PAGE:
Pathogenesis of Molar Hypomineralisation: Aged Albumin Demarcates Chalky Regions of Hypomineralised Enamel
Web of Science
AuthorPerez, VA; Mangum, JE; Hubbard, MJ
Source TitleFrontiers in Physiology
PublisherFRONTIERS MEDIA SA
University of Melbourne Author/sHubbard, Michael
AffiliationMelbourne Dental School
Document TypeJournal Article
CitationsPerez, V. A., Mangum, J. E. & Hubbard, M. J. (2020). Pathogenesis of Molar Hypomineralisation: Aged Albumin Demarcates Chalky Regions of Hypomineralised Enamel. FRONTIERS IN PHYSIOLOGY, 11, https://doi.org/10.3389/fphys.2020.579015.
Access StatusOpen Access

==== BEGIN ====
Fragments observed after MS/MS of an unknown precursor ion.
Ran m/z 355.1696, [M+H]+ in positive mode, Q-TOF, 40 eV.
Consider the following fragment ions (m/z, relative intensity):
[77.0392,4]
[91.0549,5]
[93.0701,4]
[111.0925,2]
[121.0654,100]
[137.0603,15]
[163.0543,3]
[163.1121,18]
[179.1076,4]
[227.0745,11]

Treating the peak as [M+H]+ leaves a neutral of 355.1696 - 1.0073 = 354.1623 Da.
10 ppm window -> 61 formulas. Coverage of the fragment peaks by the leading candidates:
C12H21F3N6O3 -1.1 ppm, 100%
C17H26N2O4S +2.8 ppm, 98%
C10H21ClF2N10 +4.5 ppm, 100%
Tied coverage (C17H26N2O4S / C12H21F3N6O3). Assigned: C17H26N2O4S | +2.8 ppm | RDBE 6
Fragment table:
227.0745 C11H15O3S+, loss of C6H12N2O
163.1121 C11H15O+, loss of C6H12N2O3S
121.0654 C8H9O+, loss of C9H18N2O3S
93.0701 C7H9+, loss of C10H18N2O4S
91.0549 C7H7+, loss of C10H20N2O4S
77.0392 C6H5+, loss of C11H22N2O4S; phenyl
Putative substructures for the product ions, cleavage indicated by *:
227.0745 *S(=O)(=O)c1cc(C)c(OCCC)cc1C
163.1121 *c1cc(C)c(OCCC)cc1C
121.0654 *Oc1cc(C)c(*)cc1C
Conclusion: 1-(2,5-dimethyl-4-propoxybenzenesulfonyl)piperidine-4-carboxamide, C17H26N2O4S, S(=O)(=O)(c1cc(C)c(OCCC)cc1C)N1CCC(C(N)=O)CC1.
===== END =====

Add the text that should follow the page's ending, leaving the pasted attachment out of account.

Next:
Molar hypomineralisation (MH) is becoming globally recognised as a significant public health problem linked to childhood tooth decay. However, with causation and pathogenesis unclear after 100 years of investigation, better pathological understanding is needed if MH is to become preventable. Our studies have implicated serum albumin in an extracellular pathomechanism for chalky enamel, opposing longheld dogma about systemic injury to enamel-forming cells. Hypothesising that chalky enamel arises through developmental exposure to serum albumin, this study used biochemical approaches to characterise demarcated opacities from 6-year molars. Addressing contradictory literature, normal enamel was found to completely lack albumin subject to removal of surface contamination. Querying surface permeability, intact opacities were found to lack salivary amylase, indicating that "enamel albumin" had become entrapped before tooth eruption. Thirdly, comparative profiling of chalky and hard-white enamel supported a dose-response relationship between albumin and clinical hardness of opacities. Moreover, albumin abundance delineated chalky enamel from white transitional enamel at opacity borders. Finally, addressing the corollary that enamel albumin had been entrapped for several years, clear signs of molecular ageing (oxidative aggregation and fragmentation) were identified. By establishing aged albumin as a biomarker for chalky enamel, these findings hold methodological, clinical, and aetiological significance. Foremost, direct inhibition of enamel-crystal growth by albumin (here termed "mineralisation poisoning") at last provides a cogent explanation for the clinical presentation of demarcated opacities. Together, these findings justify pursuit of an extracellular paradigm for the pathogenesis of MH and offer exciting new prospects for alleviating childhood tooth decay through medical prevention of MH.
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